Who hasn’t heard of Obsessive Compulsive Disorder commonly known as OCD? It is a type of anxiety disorder that leads to repeated, unwanted thoughts or sensations and/or the urge to do something over and over again. Many individuals who suffer from OCD may have both obsessions and compulsions.

There is a common misconception that controlling OCD behaviours is like controlling habits such as biting your nails or negative thinking. Unfortunately, an obsessive thought is far more difficult to contain and so is a compulsive habit. An example of this is an obsessive thought that certain numbers and colours are good and others are bad. Or a compulsive habit to check all the locks of the house 7 times before leaving home. Although an individual may be aware of these thoughts and habits, they might feel powerless to stop.

Almost everyone has repetitive thoughts and habits, but individuals with OCD have behaviours or thoughts that:


  • Take up at least one hour daily
  • Beyond their control
  • Are not enjoyable
  • Interfere with their social life, interpersonal relationships and work

OCD Types and Symptoms

OCD symptoms vary from individual to individual with some displaying more obsessive behaviour while some other more compulsive actions and thoughts. Here’s what is the difference between the two and how they impact people:

Obsessions

Obsessive thoughts can impact a person’s day-to-day. It can cause emotional distress and make it hard to accomplish daily tasks. Even if a person is aware of it being an ‘obsession’ the feeling causes considerable duress and they might try to escape anything that triggers these thoughts.

There are many types of obsessions and many of them co-occur in people with OCD. Here are some common themes:

Obsessions about hygiene or germs:

These obsessions typically involve anxiety about things that can make one dirty or sick such as

  • Mud and dirt
  • Pollution, radiation or environmental hazards
  • Germs and Illnesses
  • Bodily fluids
  • Toxic household items(such as cleaning products, sprays)

Obsession about behaviours

These obsessions are typically about taboo behaviours and they come up as images or urges. This can cause major upsetting feelings for the individual as the behaviour or thought is not in accordance with their personal beliefs and values.

These may involve:

  • Unwanted behaviours about sexual behaviours one may not be interested in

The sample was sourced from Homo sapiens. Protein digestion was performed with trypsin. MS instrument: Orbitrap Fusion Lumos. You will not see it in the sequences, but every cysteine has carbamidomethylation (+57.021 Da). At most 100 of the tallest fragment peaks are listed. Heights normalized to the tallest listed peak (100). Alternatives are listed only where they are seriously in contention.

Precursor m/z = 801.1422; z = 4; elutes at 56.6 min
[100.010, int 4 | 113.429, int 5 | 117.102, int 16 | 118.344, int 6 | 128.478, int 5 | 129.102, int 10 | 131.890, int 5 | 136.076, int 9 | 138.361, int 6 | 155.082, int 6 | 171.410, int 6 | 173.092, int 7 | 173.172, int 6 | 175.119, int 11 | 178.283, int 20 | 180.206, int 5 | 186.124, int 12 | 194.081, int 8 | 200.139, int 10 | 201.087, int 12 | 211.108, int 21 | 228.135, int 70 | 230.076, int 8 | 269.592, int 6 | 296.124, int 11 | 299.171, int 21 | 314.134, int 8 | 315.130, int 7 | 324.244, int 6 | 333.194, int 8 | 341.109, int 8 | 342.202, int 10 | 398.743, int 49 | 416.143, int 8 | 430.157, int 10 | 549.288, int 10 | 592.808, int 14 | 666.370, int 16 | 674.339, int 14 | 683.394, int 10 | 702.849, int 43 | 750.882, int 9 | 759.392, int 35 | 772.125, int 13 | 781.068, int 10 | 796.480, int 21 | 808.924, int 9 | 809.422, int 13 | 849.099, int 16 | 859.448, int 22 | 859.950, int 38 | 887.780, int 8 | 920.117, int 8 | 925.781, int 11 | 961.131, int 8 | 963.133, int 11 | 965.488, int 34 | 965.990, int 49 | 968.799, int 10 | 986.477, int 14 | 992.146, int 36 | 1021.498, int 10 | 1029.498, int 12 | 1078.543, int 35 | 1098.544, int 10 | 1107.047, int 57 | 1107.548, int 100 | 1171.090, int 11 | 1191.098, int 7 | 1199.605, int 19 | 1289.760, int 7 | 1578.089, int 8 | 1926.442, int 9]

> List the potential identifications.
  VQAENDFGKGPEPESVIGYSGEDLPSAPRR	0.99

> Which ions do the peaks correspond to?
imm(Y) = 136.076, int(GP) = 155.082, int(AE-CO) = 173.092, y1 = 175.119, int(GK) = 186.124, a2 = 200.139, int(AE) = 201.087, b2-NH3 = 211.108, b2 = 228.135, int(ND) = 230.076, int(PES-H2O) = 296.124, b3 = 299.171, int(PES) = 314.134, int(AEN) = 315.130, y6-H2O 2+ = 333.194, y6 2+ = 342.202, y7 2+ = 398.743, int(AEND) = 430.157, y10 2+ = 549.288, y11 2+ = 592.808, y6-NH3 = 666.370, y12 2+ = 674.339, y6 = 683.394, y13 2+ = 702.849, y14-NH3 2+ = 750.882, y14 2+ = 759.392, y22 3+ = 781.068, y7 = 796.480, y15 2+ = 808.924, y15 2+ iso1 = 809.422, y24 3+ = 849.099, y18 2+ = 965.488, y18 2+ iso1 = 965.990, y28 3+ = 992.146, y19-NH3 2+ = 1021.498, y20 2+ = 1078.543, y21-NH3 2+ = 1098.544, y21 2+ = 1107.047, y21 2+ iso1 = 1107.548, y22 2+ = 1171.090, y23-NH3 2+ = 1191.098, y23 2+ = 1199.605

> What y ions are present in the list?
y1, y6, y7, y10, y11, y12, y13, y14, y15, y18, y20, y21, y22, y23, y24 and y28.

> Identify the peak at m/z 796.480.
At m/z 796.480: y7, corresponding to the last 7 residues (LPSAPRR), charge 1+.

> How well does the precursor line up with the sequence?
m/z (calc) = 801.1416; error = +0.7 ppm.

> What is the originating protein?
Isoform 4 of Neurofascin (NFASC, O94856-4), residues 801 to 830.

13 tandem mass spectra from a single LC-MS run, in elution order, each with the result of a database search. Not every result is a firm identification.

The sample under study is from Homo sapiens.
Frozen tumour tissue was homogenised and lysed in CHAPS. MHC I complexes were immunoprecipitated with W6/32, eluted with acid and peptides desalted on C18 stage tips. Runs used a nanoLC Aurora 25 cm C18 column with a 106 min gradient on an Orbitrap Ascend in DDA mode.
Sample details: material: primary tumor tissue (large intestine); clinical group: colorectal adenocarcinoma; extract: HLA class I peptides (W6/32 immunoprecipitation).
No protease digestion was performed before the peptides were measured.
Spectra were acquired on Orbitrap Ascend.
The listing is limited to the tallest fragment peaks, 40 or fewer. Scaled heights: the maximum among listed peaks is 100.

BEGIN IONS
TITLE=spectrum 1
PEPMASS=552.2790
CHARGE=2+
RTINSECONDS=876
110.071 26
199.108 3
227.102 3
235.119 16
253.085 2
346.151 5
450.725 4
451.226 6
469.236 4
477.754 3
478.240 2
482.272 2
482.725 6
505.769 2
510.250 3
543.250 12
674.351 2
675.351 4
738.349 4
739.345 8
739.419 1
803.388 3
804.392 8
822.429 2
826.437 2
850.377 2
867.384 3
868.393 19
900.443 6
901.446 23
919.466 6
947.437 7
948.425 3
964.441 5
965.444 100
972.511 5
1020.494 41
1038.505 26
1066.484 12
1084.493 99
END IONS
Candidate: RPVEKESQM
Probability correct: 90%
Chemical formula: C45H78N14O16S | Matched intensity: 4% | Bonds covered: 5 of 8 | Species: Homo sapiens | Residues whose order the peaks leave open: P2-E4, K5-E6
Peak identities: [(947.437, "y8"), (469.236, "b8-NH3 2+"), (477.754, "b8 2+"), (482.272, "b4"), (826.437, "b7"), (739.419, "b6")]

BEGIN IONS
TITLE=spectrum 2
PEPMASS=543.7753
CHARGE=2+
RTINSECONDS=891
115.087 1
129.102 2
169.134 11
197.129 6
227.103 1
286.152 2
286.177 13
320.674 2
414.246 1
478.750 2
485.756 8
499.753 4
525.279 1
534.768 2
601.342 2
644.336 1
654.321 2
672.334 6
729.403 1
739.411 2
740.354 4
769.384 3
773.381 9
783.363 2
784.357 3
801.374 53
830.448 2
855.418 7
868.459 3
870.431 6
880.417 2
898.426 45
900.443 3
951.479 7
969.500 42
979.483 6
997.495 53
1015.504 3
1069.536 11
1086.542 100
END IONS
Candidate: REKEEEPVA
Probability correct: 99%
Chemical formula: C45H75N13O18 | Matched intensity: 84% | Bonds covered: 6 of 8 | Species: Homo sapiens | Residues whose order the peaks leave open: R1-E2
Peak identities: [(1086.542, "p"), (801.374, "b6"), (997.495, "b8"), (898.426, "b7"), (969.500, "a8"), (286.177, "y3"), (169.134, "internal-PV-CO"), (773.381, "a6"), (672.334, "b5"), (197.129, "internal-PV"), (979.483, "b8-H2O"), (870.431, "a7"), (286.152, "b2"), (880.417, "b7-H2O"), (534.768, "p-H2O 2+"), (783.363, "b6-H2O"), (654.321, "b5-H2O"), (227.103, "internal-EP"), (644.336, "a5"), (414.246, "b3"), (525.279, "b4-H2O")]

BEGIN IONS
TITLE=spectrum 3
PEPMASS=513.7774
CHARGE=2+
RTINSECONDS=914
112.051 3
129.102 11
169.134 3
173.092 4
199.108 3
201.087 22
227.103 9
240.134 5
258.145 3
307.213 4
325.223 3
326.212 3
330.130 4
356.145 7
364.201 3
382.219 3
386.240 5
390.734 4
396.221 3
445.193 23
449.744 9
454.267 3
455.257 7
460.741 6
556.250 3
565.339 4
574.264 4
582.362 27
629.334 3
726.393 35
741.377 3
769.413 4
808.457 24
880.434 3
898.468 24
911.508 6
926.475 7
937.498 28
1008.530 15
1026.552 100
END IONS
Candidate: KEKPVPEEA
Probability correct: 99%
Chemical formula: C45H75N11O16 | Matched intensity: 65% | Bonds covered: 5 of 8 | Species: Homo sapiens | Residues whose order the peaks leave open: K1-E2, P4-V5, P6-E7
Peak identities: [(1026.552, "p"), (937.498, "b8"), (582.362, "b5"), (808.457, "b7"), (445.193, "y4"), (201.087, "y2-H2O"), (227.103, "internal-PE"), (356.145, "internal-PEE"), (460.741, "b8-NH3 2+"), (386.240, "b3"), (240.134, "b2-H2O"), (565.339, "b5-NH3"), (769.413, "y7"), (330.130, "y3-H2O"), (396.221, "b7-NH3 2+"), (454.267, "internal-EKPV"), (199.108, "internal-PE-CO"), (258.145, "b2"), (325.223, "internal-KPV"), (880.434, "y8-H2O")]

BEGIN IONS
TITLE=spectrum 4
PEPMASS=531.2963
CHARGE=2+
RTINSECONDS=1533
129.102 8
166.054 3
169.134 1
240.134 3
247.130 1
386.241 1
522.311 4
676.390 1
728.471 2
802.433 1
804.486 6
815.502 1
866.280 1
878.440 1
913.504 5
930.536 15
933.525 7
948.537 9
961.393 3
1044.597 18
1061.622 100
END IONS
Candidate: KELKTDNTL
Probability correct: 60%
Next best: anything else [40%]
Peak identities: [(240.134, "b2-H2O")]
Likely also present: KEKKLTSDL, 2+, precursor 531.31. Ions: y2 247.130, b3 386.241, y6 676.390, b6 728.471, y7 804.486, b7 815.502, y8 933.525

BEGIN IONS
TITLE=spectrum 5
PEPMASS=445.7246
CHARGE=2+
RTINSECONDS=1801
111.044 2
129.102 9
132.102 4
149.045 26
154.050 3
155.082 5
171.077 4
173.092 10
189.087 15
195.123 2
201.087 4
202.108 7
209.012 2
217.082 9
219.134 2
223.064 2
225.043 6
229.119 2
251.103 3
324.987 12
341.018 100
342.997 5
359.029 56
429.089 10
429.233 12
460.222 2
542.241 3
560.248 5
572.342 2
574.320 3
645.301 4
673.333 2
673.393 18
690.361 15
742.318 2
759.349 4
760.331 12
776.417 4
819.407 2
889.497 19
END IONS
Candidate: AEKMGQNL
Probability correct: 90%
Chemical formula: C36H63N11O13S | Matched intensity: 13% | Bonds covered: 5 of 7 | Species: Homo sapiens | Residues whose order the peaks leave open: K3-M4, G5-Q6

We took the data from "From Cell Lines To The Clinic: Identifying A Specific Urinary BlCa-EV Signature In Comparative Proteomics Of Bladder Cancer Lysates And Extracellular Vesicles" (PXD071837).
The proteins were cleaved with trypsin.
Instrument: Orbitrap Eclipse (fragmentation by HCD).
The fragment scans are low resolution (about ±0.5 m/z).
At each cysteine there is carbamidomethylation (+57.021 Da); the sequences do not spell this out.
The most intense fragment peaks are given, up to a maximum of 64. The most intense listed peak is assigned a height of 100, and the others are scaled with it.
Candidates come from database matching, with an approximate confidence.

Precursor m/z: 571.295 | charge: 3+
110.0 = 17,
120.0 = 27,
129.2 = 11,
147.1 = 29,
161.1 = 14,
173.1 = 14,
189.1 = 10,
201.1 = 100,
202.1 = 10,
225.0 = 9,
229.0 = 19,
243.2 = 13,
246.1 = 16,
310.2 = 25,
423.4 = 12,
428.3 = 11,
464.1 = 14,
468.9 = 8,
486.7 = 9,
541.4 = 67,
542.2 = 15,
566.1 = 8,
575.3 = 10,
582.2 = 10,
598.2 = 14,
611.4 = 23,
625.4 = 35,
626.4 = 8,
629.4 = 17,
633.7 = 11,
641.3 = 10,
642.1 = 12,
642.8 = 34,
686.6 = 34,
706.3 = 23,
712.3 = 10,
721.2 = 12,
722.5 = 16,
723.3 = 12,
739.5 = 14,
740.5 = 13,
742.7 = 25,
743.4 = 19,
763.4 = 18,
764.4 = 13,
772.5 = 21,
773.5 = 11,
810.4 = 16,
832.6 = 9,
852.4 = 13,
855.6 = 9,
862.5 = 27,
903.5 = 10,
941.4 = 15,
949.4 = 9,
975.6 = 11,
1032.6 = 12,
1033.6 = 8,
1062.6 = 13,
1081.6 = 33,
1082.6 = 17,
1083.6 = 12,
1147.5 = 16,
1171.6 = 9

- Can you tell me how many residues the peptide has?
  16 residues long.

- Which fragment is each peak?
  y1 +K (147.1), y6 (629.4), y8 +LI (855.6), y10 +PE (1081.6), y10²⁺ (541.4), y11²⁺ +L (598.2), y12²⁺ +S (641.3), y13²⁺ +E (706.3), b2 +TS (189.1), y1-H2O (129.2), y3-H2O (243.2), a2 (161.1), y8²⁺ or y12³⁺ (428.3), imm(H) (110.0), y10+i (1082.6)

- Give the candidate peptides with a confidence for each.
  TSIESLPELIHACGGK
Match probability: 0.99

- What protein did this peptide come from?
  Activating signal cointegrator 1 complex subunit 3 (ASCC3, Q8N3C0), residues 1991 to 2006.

• Worry about acting violently towards others
  • Fear of acting in a  blasphemous way
  • Sexually explicit thoughts about family members or aggressive/harmful sex acts

Other obsessions include a fear of losing control and acting on one’s impulses(such as hurting someone, breaking laws, or acting on unwanted thoughts) or causing accidental harm(by forgetting something important or needing objects to face in a specific way).

Compulsions

Compulsions are mental or physical responses to obsessive thoughts. This is one way of gaining relief from obsessive thoughts but unfortunately, the feeling is short-lived. For example, washing hands a certain number of times, locking your home’s front door seven times before leaving etc.

However, often compulsions are not related to an obsessive thought and have no correlation. An example of this would be compulsive shopping or hoarding possessions. Some people wear their clothes in a specific order because they think it’s lucky for them, some others tap specific objects around the house before leaving because they find it prevents them from getting into accidents etc.

Again compulsive behaviours fall into many categories including:

  • Checking/testing compulsions

Checking or testing compulsions are when a person ensures there are no mistakes, or if they can’t/don’t hurt anyone(by hiding knives), the appliances are turned off, etc.

  • Ritualistic or mental compulsions

Ritualistic compulsions or mental compulsions lead to the individual following a ritual or a pattern such as praying frequently, counting up to a specific number, repeating numbers or words in a fixed pattern for a set number of times, making lists for actions or tasks.

  • Cleaning compulsions

Cleaning compulsions involve cleaning/washing parts of your immediate environment or your own body. An individual with a cleaning compulsion may wash their hands multiple times, avoid touching specific objects, follow specific hygiene that many would consider over the top, and clean their house or office or desks repeatedly or a fixed number of times.

  • Repetition or arrangement compulsions

These types of compulsions require doing things at a certain time or until something feels or looks right. For instance, tapping or touching things when entering a room, turning all objects a certain way, arranging things in a particular way, making body movements or twitching a certain number of times.

Other types of compulsive behaviours include the need to confess thoughts or feelings over and over, avoiding triggers or situations that may lead to compulsion, and seeking reassurance from friends, family or religious figures.

Just like compulsions can exist without obsessions, obsessions can exist without compulsions. This is a lesser-known variation of OCD called “pure O”.

Seeking help

Obsessions and compulsions can indicate you have OCD if they are unwanted, have a negative impact on your life, and take up a large part of your life.  If you have OCD symptoms then talk to a mental health professional to help you identify and classify your symptoms accordingly. Treatment for OCD is usually a kind of cognitive behavioural therapy with exposure and response prevention(ERP). Your therapist will work you to down your problems into different elements and help you face your fears, thoughts and compulsive actions.

While the treatment may sound frightening and difficult but people have found psychotherapy to be one of the most useful means to keep their OCD in check.